Ferneaux History, Family Crest & Coats of Arms

The ancient history of the Ferneaux name begins with the Norman invaders of Britain. The name is derived from some of the many place names in Northern France created from the Old French word "fournel." One family resided in the area of Furneau-sur-Baise, near Falaise, France. [1] The Normans frequently used the name of their estate in Normandy as part of their name. Other Norman invaders took names from their recently acquired estates in England.

Early Origins of the Ferneaux family

The surname Ferneaux was first found in Somerset where Odo de Furnell was held in capite in 1086 [2] Later, Galfrid de Furnell was Sheriff of Devon 1 Hen. II (during the first year of Henry II's reign.) His son Henry followed him in the office 25 Hen. II. and 7 Richard I. Alan Furneaux, in 1165, was one of the Justiciaries. One of their seats was at Kentisbere.

"Within less than forty years after the conflict at Hastings, Henry I. granted the Manor of Fen Ottery, in Devon, to Allan de Furneaux, whose soil Galfrid de Furneaux of that place served as Sheriff of Devon, in 1154, as did his son Sir Alan de Furneaux in 1199. From the Testa de Neville and other sources, the Manor of Fen Ottery can be traced in the possession of the same family down to John de Furneaux, temp. Henry V. [3] A branch of this parent stem was established in Somersetshire, by Henry, brother of Sir Alan Furneaux, the Sheriff in 1199, and held the manors of Ashington, Kilve, &c. Three of its descendants, all bearing the Christian name of Matthew, occur on the list of Sheriffs of Devon: the last Sir Matthew dying in 1315, the year of his Shrievalty. " [4]

Another, Fenn Ottery, "was for many descents held by the Furneaux by sergeantry, and so continued unto the latter end of King Edward II.'s days." They had received it from Henry I. The last heir, Sir Matthew, died in 1315, the year of his shrievalty. The name is found in Northumberland, when Robert Fitz Roger and Ralph de Furnell were joint Sheriffs in 1200, 1201, and 1202. [5]

Early History of the Ferneaux family

This web page shows only a small excerpt of our Ferneaux research. Another 88 words (6 lines of text) covering the years 1086, 1726, 1783 and 1726 are included under the topic Early Ferneaux History in all our PDF Extended History products and printed products wherever possible.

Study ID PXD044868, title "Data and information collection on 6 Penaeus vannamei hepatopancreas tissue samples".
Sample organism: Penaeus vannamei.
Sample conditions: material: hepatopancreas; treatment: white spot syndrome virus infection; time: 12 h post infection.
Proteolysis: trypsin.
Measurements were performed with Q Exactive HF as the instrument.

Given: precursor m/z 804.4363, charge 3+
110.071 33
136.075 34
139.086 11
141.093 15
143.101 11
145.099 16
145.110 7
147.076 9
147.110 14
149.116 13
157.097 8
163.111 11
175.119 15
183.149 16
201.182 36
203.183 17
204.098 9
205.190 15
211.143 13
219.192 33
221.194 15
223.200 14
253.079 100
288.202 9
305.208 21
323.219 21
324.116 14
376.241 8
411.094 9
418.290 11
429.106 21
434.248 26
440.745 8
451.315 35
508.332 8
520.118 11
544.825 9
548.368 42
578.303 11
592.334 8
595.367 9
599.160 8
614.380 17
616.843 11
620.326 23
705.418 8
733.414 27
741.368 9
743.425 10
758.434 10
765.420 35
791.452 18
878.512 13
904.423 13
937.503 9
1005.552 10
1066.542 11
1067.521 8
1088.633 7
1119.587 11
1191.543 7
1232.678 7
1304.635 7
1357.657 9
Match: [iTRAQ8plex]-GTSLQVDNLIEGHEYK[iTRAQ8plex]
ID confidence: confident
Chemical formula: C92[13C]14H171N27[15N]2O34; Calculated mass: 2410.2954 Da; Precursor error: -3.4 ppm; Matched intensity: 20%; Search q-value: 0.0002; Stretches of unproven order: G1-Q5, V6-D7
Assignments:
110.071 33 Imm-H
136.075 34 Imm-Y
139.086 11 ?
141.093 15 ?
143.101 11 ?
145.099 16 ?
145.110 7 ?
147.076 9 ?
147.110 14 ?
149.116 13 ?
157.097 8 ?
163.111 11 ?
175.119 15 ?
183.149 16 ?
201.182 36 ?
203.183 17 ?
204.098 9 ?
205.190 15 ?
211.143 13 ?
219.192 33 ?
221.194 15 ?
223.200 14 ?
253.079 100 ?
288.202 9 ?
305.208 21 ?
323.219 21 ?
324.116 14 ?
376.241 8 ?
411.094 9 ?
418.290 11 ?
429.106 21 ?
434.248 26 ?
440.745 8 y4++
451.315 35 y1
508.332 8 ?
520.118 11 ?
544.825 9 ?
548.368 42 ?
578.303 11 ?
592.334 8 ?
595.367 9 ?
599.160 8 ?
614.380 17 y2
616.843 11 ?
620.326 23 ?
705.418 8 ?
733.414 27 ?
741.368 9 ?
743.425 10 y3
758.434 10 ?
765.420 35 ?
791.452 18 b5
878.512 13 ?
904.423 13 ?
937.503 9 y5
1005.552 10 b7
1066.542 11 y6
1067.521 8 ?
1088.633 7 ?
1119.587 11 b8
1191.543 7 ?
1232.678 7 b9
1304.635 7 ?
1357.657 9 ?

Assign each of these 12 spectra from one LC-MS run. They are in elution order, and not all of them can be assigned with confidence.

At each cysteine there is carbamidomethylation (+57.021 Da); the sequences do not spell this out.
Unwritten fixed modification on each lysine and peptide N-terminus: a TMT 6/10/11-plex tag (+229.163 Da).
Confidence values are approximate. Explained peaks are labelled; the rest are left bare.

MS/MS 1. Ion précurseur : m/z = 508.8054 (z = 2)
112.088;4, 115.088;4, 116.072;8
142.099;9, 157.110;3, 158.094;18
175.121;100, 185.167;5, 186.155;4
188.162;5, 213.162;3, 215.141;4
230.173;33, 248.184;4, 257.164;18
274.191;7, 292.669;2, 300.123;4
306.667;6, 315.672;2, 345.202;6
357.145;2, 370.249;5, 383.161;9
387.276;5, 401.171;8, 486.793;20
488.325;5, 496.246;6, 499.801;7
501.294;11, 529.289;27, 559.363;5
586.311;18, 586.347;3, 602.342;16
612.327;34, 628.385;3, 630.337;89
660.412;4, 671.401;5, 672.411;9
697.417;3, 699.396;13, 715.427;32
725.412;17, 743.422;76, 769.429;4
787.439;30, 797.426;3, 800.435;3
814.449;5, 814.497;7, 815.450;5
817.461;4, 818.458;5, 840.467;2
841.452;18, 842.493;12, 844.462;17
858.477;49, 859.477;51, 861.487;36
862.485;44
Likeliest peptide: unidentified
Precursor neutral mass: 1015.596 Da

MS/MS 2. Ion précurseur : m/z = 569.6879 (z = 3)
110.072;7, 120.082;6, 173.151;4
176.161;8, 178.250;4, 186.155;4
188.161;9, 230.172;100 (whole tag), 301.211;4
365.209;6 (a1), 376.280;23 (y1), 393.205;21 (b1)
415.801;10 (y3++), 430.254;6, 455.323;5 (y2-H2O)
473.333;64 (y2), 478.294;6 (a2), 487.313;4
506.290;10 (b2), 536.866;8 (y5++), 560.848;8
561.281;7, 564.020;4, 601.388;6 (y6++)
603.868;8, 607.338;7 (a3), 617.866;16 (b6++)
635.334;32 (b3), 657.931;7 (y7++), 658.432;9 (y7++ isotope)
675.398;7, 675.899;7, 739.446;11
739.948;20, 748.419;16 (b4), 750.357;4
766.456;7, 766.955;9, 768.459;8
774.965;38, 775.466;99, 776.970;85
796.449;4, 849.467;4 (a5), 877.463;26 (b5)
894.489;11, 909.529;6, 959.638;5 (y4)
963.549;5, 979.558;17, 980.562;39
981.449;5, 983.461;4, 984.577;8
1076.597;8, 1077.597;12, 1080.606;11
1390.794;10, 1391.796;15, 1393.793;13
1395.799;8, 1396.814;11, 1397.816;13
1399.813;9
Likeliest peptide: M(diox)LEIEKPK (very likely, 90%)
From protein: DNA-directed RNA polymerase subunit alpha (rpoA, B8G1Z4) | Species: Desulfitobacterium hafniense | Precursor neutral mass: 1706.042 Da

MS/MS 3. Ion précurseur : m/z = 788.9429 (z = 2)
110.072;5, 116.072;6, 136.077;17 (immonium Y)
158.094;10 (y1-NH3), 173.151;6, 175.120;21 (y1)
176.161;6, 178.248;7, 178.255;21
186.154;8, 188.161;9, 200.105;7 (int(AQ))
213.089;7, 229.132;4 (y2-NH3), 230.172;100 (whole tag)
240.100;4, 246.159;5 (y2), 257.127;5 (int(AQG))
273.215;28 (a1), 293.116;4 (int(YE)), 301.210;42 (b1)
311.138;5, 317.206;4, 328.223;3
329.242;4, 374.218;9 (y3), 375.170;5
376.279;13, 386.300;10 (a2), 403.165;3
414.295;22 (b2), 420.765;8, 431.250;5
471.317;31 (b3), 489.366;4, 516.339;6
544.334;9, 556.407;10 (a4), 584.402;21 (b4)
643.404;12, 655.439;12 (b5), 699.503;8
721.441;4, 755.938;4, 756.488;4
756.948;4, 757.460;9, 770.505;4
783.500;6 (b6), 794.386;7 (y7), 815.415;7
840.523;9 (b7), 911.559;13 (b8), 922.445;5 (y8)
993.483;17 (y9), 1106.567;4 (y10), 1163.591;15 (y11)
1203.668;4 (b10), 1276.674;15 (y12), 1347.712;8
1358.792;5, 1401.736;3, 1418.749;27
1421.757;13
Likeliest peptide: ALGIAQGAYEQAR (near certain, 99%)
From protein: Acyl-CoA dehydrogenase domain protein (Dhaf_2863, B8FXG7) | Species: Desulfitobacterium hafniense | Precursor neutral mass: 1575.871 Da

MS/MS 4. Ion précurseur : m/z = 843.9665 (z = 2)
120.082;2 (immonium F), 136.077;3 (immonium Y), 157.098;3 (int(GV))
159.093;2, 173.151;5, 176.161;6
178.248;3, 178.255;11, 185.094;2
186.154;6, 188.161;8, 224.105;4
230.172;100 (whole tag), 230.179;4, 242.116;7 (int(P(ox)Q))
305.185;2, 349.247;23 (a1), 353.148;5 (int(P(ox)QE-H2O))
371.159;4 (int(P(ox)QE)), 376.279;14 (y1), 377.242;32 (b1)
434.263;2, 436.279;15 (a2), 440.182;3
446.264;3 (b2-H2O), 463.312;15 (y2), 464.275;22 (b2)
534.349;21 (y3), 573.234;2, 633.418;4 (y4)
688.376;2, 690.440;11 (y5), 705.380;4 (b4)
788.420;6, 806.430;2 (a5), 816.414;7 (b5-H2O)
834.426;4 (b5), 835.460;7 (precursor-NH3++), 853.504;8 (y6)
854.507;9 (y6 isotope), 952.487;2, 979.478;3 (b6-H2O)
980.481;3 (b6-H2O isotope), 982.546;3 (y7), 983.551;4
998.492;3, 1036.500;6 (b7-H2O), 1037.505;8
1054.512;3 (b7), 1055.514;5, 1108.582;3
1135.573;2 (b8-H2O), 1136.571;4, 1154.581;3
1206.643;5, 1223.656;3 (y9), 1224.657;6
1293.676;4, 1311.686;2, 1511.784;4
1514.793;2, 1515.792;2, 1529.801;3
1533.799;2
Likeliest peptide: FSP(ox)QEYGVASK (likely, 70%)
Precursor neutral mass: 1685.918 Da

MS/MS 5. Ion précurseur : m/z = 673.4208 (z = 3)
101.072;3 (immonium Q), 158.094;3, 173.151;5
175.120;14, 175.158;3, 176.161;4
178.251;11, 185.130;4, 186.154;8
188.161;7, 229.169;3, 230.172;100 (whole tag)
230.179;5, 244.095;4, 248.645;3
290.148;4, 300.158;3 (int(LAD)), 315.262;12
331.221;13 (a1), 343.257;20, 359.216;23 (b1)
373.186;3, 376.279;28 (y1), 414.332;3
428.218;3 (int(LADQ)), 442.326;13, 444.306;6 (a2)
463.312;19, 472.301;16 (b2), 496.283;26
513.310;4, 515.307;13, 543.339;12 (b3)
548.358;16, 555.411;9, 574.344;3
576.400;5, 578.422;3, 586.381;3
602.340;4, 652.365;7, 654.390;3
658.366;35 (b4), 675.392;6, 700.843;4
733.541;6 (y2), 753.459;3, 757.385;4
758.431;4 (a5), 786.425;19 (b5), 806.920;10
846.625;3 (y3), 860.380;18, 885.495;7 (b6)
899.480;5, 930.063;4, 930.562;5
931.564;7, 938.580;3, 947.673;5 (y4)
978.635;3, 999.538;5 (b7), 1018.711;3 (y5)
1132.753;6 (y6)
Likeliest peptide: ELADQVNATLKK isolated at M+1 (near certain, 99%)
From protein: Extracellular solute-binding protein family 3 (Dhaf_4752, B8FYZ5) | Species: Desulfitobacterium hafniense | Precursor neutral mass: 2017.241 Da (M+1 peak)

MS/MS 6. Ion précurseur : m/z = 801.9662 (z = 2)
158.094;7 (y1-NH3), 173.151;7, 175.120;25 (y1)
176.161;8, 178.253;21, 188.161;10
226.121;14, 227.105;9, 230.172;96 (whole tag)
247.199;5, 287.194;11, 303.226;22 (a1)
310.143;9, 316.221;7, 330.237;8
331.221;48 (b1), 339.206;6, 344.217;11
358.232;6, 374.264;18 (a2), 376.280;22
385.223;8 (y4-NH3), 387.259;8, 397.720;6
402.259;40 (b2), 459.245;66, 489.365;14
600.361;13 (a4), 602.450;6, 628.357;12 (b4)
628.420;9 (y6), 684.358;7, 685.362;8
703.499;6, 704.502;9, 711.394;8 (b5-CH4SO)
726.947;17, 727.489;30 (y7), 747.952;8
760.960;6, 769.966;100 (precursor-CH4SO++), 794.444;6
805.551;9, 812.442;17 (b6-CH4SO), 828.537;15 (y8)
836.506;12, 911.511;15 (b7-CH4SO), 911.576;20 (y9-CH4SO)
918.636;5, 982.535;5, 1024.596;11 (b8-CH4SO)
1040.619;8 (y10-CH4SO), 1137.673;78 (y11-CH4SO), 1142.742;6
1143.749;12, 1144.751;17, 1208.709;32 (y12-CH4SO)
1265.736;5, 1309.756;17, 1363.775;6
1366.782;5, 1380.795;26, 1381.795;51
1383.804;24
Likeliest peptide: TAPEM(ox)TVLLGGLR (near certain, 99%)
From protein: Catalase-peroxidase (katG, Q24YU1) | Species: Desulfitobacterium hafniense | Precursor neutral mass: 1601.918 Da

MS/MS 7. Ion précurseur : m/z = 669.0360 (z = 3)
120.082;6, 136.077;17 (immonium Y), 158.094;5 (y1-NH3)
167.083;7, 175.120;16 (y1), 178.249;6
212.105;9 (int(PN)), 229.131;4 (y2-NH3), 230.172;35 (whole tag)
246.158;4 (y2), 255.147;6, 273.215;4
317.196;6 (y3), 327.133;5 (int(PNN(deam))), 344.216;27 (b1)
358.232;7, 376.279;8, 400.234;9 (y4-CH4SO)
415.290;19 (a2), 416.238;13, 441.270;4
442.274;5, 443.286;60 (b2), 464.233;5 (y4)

Ferneaux Spelling Variations

A multitude of spelling variations characterize Norman surnames. Many variations occurred because Old and Middle English lacked any definite spelling rules. The introduction of Norman French to England also had a pronounced effect, as did the court languages of Latin and French. Therefore, one person was often referred to by several different spellings in a single lifetime. The various spellings include Furneaux, Furnell, Fournel and others.

Early Notables of the Ferneaux family (pre 1700)

More information is included under the topic Early Ferneaux Notables in all our PDF Extended History products and printed products wherever possible.

Migration of the Ferneaux family

Many English families left England, to avoid the chaos of their homeland and migrated to the many British colonies abroad. Although the conditions on the ships were extremely cramped, and some travelers arrived diseased, starving, and destitute, once in the colonies, many of the families prospered and made valuable contributions to the cultures of what would become the United States and Canada. Research into the origins of individual families in North America has revealed records of the immigration of a number of people bearing the name Ferneaux or a variant listed above: L. Furneaux, who arrived in New Orleans in 1823; Albert Furnel, who arrived in New York in 1832; and John Furneaux, who ws on record in the census of Ontario, Canada of 1871..



  1. ^ The Norman People and Their Existing Descendants in the British Dominions and the United States Of America. Baltimore: Genealogical Publishing, 1975. Print. (ISBN 0-8063-0636-X)
  2. ^ Williams, Dr Ann. And G.H. Martin, Eds., Domesday Book A Complete Translation. London: Penguin, 1992. Print. (ISBN 0-141-00523-8)
  3. ^ Testa de Nevill or "Liber Feodorum" or "Book of Fees," thought to have been written by Ralph de Nevill, for King John (1199–1216)
  4. ^ Burke, John Bernard, The Roll of Battle Abbey. London: Edward Churton, 26, Holles Street, 1848, Print.
  5. ^ Cleveland, Dutchess of The Battle Abbey Roll with some Account of the Norman Lineages. London: John Murray, Abermarle Street, 1889. Print. Volume 2 of 3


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